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George Osborne plans 'to build 200,000 new homes'

George Osborne pictured tonight at Mansion House.
George Osborne pictured tonight at Mansion House. Credit: Reuters

The Chancellor George Osborne has tonight set out "radical" planning reforms designed to help build up to 200,000 new homes.

The controversial proposals, announced during his annual Mansion House speech, would see councils forced to pre-approve brownfield sites for housing developments.

Mr Osborne also said it was important that the Bank of England was able to act "independently of politics" and take action by itself with new legal powers, to help fix Britain's housing market.

These were expected to be in put place by the end of next May.

"I want to make sure that the Bank of England has all the weapons it needs to guard against risks in the housing market," the Chancellor said.

"I want to protect those who own homes, protect those who aspire to own a home, and protect the millions who suffer when boom turns to bust."

Ed Balls responds to Chancellor's mortgage plans

Labour's shadow chancellor Ed Balls said:

George Osborne is still failing to tackle the root cause of the housing crisis which is that we are not building enough homes to match rising demand.

Over the last few years Labour has repeatedly called for action on housing supply, but the Chancellor has failed to act.

Under this government housebuilding has reached the lowest peacetime levels since the 1920s.

You can't deal with the cost-of-living crisis and create a strong and balanced recovery without building more homes.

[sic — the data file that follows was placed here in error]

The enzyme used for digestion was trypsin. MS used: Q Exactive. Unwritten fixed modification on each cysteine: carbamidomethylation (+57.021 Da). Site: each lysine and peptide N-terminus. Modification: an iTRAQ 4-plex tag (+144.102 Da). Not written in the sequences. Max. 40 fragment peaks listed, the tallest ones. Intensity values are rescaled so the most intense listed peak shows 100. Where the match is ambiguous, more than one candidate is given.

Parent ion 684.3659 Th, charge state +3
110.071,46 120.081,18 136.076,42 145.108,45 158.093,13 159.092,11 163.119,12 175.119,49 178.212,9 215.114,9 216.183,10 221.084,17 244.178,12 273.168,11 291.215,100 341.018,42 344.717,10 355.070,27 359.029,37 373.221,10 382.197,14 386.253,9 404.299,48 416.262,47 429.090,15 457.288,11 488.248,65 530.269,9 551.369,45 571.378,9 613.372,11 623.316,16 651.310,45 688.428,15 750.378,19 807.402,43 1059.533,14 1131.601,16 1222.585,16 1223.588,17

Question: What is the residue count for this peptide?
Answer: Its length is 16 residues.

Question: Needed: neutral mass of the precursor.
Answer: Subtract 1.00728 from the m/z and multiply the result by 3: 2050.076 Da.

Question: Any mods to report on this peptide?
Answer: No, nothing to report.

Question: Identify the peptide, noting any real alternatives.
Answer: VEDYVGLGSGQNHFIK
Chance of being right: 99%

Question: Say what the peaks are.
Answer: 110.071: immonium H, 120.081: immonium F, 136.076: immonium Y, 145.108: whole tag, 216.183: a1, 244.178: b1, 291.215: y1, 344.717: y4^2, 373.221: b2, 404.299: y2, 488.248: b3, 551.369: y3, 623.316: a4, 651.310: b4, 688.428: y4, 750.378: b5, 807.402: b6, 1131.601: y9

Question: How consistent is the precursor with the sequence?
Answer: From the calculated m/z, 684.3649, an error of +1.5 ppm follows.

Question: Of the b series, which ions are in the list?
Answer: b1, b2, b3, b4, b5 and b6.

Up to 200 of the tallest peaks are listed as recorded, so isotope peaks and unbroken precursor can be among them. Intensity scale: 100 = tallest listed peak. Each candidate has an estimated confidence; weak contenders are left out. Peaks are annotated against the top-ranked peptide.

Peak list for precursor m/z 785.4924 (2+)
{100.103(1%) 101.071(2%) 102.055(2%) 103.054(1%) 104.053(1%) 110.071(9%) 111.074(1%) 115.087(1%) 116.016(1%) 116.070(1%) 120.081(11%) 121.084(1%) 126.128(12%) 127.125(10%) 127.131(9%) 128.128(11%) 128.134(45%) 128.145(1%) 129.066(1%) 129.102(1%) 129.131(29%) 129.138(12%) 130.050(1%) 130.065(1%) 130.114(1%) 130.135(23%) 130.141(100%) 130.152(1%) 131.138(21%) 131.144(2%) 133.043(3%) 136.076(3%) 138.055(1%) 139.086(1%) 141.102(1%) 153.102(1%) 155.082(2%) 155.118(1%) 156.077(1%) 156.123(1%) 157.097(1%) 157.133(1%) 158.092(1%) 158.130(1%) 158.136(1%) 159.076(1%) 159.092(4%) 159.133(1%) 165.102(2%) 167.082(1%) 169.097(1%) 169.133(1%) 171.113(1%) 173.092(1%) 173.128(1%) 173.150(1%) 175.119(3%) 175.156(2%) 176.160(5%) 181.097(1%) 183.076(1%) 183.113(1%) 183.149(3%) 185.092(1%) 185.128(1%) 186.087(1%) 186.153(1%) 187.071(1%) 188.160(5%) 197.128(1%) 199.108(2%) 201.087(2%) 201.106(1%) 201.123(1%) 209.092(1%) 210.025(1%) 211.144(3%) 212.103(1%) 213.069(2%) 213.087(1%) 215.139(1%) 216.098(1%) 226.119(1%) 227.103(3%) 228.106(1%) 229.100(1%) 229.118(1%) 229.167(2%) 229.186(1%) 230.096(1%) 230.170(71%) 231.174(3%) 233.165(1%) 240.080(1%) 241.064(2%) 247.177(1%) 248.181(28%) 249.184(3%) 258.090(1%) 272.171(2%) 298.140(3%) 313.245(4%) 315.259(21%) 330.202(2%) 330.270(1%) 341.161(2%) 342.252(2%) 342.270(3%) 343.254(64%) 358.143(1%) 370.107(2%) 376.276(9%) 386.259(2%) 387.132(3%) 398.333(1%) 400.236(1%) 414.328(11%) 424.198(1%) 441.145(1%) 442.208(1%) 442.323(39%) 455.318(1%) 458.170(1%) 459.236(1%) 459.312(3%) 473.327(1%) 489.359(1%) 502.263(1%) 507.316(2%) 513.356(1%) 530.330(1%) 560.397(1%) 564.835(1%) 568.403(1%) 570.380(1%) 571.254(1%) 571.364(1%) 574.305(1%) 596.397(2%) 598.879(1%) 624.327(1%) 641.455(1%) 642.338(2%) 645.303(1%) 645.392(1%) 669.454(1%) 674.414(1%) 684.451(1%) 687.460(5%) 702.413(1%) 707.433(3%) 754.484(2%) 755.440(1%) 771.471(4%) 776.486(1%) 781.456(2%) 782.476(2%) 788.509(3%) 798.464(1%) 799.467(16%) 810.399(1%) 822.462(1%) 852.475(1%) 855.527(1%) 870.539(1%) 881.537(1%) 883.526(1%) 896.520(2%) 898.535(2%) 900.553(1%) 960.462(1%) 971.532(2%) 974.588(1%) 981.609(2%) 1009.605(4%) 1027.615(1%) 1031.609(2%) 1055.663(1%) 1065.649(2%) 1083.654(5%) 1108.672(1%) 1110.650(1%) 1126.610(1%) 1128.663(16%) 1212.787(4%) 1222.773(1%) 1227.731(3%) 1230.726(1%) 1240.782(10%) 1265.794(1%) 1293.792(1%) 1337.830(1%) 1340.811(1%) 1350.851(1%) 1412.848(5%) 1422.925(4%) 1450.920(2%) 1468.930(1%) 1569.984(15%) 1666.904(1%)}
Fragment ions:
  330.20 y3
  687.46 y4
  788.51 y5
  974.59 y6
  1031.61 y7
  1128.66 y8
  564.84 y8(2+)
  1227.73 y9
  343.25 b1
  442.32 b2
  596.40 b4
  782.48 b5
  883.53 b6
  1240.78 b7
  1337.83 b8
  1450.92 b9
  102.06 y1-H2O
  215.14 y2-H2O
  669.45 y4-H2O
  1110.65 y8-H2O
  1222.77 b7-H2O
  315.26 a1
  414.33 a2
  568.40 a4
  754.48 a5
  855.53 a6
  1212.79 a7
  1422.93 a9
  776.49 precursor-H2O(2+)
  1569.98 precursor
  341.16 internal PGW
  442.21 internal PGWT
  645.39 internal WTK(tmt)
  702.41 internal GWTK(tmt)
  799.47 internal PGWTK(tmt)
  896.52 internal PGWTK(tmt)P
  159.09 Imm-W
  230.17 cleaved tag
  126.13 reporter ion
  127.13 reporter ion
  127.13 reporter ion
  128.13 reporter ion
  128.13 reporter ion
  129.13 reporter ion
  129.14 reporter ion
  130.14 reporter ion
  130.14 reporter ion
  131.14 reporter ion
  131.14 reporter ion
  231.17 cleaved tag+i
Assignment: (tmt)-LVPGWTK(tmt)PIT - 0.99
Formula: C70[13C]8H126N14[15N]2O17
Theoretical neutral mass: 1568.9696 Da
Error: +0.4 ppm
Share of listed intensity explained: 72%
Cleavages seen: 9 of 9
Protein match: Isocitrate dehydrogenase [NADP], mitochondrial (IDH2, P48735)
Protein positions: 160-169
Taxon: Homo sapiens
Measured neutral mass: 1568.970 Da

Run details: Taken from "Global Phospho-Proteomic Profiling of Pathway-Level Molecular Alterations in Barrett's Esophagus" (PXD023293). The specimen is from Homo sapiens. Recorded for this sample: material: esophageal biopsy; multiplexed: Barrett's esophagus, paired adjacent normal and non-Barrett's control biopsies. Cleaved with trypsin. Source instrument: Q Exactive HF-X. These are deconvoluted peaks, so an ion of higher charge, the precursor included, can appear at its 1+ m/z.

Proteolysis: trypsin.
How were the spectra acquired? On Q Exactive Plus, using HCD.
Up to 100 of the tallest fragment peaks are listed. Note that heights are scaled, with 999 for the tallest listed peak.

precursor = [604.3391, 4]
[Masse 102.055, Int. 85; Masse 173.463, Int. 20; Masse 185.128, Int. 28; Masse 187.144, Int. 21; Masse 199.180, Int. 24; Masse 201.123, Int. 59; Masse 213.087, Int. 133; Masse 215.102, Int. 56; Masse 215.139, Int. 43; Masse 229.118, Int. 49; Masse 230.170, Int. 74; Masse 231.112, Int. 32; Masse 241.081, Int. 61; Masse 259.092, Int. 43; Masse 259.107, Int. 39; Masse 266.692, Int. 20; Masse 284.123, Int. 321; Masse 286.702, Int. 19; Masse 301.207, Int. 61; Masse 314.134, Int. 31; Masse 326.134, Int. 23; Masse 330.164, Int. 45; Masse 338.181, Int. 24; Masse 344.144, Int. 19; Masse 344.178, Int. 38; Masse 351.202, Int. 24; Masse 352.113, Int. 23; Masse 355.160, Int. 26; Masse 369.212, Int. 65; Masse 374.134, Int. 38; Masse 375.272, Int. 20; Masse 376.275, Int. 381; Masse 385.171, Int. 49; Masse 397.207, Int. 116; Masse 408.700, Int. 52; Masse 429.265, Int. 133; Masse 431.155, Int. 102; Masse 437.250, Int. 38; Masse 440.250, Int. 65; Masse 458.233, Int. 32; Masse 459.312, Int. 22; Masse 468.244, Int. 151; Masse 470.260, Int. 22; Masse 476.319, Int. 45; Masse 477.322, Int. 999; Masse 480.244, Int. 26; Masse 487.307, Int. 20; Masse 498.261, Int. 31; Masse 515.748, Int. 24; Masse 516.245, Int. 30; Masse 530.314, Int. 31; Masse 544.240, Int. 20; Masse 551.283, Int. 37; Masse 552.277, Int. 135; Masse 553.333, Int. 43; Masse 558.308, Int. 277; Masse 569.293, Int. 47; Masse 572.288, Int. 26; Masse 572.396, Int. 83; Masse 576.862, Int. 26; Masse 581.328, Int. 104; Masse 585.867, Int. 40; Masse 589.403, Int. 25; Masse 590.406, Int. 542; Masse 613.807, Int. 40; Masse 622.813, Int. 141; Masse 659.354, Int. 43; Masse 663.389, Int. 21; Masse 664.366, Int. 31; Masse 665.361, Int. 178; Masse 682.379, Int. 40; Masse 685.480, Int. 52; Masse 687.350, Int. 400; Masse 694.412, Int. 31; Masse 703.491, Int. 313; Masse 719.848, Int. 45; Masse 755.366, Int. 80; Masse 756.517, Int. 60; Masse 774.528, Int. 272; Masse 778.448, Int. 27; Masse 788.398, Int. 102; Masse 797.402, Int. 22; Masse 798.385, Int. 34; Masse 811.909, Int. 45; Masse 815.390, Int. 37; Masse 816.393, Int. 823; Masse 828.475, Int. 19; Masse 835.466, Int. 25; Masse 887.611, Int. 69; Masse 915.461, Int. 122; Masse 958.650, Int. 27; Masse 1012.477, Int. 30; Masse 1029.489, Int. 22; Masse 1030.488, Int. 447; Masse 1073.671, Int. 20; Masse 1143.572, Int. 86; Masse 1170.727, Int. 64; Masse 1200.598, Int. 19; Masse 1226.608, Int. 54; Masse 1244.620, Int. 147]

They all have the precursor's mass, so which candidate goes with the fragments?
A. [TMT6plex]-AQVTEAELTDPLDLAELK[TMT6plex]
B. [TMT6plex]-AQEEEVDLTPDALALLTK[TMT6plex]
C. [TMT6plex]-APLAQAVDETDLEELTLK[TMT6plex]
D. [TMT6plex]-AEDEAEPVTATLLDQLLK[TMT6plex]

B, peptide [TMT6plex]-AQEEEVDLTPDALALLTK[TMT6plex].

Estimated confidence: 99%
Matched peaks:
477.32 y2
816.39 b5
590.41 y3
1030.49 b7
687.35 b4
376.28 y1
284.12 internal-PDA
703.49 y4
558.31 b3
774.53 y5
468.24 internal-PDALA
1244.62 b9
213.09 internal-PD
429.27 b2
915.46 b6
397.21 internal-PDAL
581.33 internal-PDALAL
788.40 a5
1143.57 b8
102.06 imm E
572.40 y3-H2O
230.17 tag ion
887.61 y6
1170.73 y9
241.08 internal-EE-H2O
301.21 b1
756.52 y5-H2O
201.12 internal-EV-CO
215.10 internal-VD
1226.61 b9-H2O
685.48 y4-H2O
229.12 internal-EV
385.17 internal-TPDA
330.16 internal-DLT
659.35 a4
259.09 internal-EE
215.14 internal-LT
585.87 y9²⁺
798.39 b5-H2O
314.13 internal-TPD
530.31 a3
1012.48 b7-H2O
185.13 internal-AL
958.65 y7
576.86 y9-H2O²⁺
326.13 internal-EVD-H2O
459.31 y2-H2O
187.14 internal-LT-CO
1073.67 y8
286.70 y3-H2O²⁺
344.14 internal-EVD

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UKAR 'expects to repay £38.8bn debt in full'

UKAR, the Treasury-owned company set up to wind down the mortgage books of failed lenders Northern Rock and Bradford & Bingley, says the Government should get back £38.8 billion it is still owed.

The company has already repaid £10.4 billion since 2010, including £5.1 billion in the 15 months up to March 31st of this year.

Announcing the positive results, UKAR said: "A lot of good work has been achieved to date and we expect to repay the remaining £38.3 billion debt in full."

The company said rising housing prices coupled with low interest rates had been "good news for out customers".

Read: Profits rise at treasury-owned 'bad bank' UKAR

Childcare costs 'outstrip mortgage payments'

A file photo of a child playing. Credit: Dominic Lipinski/PA Wire

Families are paying more on average for part-time childcare than they spend on their mortgages, according to a new report.

It reveals parents are handing over more than £7,500 a year for childcare for two children, around 4.7% more than the average mortgage bill.

The report, by the Family and Childcare Trust, also suggests that some families maybe spending more on childcare than they do on their weekly shopping

It found that a family with one two-year-old child attending nursery part-time (25 hours a week) and a five-year-old in an after-school club will pay out £7,549 a year on average.

This is higher than the UK average annual UK mortgage, which the report says is £7,207 according to official data.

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Gross mortgage lending increases 29% since July 2012

File photo of houses in south Derbyshire. Credit: Rui Vieira/PA Wire

The total gross mortgage lending in July increased to £16.6 billion - a rise of 12% from the previous month, according to figures released by the Council of Mortgage Lenders.

The figures also represent a 29% increase from July last year and is the highest monthly estimate since October 2008.

Govt 'must develop extended housing strategy'

A report out today is calling for urgent dialogue between government and industry on rebalancing the housing and mortgage markets, with the onus on government to:

  • Develop an overarching housing strategy across all tenures that unites the current, disjointed initiatives
  • Determine a long term vision for home ownership and the extent of its support for the nations ambitions in this area
  • Offer an effective safety net for homeowners facing unexpected adverse changes in circumstance by reforming Support with Mortgage Interest (SMI) or developing public-private sector partnerships
  • Encourage higher rates of home building to improve the balance of supply and demand

Source: Intermediary Mortgage Lenders Association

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